There's No Bad Weather... Five Things for the Homesteader to do During Winter Months

When we lived in Minnesota we had a saying that went, "There' s no such thing as bad weather, just bad clothing." Here in Missouri where the weather is not as intense, it is quite gloomy and with ice/rain/snow/melt cycle we have here, it stays quite wet. Wet means muddy conditions and mud on a farm makes everything more difficult.


Mentally winter is difficult for farmers and homesteaders also because of the longer hours of darkness combined with being cooped up in our house more often. That takes a toll on us solar-powered people!


For us winter is a time for feeding our minds and making plans for the coming seasons. It is a time of rest, well, rest as much as a farmer ever can rest! It's a time of reading more books, planning gardens, starting seeds and planning our goat breeding for the coming spring. So many things to look forward to.


Here are 5 things we farmers/homesteaders do during the winter months, perhaps some of these ideas will help you be creative when stuck inside with dreary weather!


1. Read!

This is the time of year we do the most reading. We aren't fans of fiction because we know there is so much more we need to learn; our days are short so we have little time for fiction! So we spend our time on books that help us improve upon the previous year. Everything from gardening and preserving food, to goat husbandry, our shelves are filled with books and our evenings are filled with reading and studying. We delight in all we learn each winter.


HERE ARE A FEW BOOKS WE RECOMMEND:

Here is a list of books that have blessed us in the past and in some cases, for many years as we've read them again and again.


Elliot Coleman - The Four Season Harvest


Joel Salatin - Folks, This Ain't Normal and You Can Farm


Micheal Pollan - Food Inc.

You can get this in book form or watch the free movie which can both be found on Amazon and/or Youtube. This is a must read/see for everyone, but be warned, you'll never look at your food the same again.


Sally Fallon's Nourishing Traditions

The best book in our kitchen for the last 10 years is Nourishing Traditions by Sally Fallon.

Why do we love this book? You read, get recipes and learn all at the same time.


This book is a well-researched, thought-provoking guide to traditional foods and contains a startling message: Animal fats and cholesterol are not villains but vital factors in the diet, necessary for normal growth, proper function of the brain and nervous system, protection from disease and optimum energy levels.


Suzanne Ashworth Seed to Seed: Seed Saving and Growing Techniques for Vegetable Gardeners We appreciated the great detail and research that went into this book. If you want to learn to save your own seeds, you won't find anything more robust than this book.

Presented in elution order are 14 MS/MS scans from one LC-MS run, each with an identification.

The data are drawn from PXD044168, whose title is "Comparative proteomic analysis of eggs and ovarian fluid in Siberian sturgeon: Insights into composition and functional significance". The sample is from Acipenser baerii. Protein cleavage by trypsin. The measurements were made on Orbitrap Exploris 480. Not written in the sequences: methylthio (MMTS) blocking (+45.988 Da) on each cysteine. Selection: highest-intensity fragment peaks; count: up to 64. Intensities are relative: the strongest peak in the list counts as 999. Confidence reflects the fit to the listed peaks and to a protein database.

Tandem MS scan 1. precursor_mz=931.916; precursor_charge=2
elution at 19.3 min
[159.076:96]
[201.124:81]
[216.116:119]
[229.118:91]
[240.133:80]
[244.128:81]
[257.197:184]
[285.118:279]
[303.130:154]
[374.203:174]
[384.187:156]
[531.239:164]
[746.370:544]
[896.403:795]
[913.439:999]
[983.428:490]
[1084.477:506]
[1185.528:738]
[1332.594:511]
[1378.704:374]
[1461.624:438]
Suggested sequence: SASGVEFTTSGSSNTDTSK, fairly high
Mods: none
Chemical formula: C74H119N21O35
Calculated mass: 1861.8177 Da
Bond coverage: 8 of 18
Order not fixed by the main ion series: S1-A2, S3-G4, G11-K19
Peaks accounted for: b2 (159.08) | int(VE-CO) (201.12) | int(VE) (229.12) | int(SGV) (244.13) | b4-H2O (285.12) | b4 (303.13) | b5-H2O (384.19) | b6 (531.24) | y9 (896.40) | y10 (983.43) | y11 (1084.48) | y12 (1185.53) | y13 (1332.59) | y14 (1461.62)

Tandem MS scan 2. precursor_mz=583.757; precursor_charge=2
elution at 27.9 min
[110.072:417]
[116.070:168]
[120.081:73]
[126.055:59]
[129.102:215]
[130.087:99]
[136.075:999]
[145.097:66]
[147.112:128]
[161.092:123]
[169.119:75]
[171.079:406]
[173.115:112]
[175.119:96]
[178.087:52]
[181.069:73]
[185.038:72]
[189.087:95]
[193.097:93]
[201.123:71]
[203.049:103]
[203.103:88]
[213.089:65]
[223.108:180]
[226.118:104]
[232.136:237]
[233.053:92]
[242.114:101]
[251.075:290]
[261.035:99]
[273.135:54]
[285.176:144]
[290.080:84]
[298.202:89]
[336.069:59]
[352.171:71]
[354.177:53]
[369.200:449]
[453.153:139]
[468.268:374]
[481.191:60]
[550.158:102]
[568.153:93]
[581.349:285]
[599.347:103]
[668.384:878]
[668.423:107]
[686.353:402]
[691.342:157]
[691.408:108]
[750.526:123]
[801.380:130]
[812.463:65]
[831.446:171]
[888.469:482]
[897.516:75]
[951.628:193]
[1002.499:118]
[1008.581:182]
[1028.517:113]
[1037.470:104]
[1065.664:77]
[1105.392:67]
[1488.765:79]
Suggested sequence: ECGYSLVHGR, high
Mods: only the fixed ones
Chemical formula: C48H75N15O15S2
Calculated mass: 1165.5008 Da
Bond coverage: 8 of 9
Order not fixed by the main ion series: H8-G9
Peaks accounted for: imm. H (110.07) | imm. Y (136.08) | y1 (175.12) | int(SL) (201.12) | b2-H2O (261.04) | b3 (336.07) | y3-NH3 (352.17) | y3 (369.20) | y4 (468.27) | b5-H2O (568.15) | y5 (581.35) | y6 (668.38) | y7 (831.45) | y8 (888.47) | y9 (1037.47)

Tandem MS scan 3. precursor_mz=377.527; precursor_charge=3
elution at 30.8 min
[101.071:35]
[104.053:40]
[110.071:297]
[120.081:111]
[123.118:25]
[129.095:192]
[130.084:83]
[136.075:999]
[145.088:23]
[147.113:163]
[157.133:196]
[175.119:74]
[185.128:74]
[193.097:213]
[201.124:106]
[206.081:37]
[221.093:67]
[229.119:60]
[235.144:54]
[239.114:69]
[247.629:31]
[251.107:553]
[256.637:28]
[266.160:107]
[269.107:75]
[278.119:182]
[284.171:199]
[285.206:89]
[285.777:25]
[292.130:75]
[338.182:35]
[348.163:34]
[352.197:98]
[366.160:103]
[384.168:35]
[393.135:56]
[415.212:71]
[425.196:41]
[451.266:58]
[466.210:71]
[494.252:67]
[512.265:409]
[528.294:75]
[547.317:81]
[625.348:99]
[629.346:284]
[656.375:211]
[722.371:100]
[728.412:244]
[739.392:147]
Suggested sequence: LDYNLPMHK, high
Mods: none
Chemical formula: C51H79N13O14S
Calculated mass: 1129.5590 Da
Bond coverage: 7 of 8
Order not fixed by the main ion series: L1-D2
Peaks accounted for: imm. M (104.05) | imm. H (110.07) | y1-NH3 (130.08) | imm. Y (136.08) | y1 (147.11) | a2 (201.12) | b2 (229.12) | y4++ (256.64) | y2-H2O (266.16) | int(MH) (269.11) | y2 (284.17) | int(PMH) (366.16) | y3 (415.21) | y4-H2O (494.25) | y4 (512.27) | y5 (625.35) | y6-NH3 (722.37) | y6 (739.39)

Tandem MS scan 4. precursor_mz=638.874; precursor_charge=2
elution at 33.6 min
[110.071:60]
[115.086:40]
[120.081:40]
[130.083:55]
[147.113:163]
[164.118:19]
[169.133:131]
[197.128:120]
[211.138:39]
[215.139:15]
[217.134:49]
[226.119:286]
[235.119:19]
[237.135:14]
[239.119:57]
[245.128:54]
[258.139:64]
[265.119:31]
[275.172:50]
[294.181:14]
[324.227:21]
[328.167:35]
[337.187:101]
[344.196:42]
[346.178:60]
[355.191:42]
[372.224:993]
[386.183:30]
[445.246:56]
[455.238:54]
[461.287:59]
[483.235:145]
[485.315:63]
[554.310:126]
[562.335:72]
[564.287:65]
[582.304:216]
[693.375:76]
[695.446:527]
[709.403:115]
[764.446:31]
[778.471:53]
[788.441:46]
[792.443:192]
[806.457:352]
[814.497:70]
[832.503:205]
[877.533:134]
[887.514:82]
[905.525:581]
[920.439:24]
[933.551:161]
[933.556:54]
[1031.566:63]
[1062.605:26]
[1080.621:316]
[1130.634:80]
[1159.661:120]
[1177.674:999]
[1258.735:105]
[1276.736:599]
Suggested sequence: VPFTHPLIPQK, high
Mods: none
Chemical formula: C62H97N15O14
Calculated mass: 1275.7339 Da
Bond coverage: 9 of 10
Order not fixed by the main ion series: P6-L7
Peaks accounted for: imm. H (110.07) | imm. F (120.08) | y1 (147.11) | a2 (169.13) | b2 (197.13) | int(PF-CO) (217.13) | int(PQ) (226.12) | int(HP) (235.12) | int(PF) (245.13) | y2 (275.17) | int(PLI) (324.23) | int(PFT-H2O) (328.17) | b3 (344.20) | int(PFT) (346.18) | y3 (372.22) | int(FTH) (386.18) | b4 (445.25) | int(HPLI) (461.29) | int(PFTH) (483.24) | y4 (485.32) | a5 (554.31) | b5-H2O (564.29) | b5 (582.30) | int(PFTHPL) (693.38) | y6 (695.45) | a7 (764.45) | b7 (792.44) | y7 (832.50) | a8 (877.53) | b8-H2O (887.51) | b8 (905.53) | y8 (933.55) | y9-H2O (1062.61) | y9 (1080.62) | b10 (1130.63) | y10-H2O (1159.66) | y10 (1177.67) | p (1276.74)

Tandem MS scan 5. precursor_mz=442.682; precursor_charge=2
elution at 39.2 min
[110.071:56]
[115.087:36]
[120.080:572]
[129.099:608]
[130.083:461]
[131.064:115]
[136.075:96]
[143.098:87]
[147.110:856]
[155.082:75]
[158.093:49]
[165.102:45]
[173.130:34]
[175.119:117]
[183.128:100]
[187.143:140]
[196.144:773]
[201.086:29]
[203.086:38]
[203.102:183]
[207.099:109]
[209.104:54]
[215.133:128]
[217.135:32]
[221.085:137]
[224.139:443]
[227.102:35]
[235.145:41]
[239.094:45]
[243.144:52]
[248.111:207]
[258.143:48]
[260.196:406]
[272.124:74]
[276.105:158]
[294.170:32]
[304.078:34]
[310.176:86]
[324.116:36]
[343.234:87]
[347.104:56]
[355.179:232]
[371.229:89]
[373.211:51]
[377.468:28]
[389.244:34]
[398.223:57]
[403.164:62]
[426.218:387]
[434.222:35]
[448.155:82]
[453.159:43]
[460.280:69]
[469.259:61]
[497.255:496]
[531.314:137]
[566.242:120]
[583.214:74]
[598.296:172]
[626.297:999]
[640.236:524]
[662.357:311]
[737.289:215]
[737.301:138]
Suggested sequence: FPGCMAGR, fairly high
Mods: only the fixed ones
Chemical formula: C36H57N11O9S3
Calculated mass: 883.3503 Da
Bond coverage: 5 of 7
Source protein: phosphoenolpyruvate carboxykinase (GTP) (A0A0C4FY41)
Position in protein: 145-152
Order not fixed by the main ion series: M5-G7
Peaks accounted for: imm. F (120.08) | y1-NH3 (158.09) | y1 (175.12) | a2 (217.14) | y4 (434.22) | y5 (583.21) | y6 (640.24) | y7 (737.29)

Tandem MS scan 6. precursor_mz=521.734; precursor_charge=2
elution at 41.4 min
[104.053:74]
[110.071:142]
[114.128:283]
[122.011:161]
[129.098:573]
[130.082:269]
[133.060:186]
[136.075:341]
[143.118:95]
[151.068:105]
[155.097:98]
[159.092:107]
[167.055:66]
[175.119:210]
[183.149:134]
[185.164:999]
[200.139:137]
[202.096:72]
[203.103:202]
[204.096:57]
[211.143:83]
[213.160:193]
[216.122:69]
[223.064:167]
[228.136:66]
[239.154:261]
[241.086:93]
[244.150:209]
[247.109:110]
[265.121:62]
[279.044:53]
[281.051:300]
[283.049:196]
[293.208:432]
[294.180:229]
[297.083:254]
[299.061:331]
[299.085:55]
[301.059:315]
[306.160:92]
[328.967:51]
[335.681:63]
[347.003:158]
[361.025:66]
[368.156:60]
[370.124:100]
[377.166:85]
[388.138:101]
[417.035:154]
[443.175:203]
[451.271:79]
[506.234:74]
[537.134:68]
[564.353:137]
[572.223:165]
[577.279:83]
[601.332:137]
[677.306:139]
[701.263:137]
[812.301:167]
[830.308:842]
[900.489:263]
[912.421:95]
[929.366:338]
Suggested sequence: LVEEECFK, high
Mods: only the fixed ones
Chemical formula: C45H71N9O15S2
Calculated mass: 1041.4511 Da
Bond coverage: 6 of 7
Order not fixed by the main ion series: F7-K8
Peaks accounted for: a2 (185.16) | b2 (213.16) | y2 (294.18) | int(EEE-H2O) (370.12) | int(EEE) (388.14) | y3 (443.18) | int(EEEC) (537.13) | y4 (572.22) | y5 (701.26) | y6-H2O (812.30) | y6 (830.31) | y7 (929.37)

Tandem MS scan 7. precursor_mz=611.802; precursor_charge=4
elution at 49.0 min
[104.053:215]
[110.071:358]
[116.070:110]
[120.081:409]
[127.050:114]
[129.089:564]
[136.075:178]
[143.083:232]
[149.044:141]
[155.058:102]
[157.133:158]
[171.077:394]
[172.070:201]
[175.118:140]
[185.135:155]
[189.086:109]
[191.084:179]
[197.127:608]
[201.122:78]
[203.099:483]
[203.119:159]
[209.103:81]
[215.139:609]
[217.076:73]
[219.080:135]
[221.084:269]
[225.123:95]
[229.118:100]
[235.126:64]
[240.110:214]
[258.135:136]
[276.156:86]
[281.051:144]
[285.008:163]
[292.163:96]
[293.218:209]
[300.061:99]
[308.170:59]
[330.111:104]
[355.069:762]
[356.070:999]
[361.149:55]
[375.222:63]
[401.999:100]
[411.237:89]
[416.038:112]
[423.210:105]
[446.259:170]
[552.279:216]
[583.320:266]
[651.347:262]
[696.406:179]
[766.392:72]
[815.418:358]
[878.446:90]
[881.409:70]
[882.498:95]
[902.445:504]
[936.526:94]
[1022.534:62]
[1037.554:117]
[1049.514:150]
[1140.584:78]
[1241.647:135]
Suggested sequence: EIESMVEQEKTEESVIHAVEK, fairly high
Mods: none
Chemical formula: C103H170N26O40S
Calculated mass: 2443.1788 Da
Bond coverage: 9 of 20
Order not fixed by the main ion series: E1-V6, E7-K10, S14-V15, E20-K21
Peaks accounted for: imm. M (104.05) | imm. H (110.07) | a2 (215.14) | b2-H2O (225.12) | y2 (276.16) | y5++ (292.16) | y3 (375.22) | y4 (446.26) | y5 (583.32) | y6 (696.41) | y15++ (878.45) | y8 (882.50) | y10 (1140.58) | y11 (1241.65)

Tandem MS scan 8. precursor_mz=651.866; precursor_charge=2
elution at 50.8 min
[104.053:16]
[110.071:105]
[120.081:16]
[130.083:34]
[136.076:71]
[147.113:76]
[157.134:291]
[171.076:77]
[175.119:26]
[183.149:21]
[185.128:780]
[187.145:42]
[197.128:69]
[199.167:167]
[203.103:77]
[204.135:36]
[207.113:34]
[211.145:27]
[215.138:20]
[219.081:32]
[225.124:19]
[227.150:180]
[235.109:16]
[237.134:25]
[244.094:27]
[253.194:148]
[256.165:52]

2. Up Your Online Game


Winter is when we spend the most time working on our website, blog and other online social media marketing ideas. Winter is a great time to study and learn more, take an online class or just practice your skills on building websites or studying the websites of others in a similar field.


3. Plan

Plan your coming year, price materials for future building projects, order seeds and gardening tools, look for farmers who may have the livestock you need in the coming spring. This time of year is when the most reservations start to come in for our dairy goats who will be due to kid in May. Getting on the lists early to get the best stock with breeders is important. In winter you can many times find good deals on off-season equipment. Getting all you need collected now will make the spring time efforts smoother and more productive.


This is also the time of year we are ordering seeds and planning our garden rotations. Many online tools help with this job but the planning must happen early. We already have seeds started in our basement growing room by January and the seedlings will be ready for the greenhouse in March.




3. Do Home Repairs (Indoor)

Life on a farm or homestead (in our experience) means the inside of the house takes a backseat to all things outdoors. Once winter hits and the outside work slows, it is a great time to take care of all the indoor home repairs that have built up. In addition, we have become winter-clean-out people instead of "spring cleaning." It gives us a refreshed feeling in the middle of winter, to have a more organized home.


4. Take A Trip

We haven't taken a summer trip (for more than a day or two) since moving to the farm! But in the winter, it affords us a time to get away. Conferences, weekend trips or if it is in the budget, a longer vacation to a warmer place. A good farm sitter is easier to find in the winter months as well.



5. Relax

It may sound silly and simple perhaps, but this is so important to us now that we have learned how hard it is to work all summer on a farm! It takes considerable time to truly relax after a summer filled with gardens, harvest, customers, thousands of chickens, processing, cleaning, mowing, birthing goats... and the list goes on.


This is also the time of year we enjoy all the fruits of our labor over the summer and fall. Canned beef soups, canned chicken broth and other preserved foods now go into our daily meals. Elderberry syrup which we preserved over the summer also comes out into our daily diet to help fight against the cold and flu seasons. We now greatly enjoy the things we worked so hard to put up for the winter! God gives us seasons and we really need them here on the farm/homestead. Without a winter to rest and rejuvenate, we would burn out quickly. Use each season to the fullest and rest as needed.


While the earth remaineth, seedtime and harvest, and cold and heat, and summer and winter, and day and night shall not cease. - Genesis 8:22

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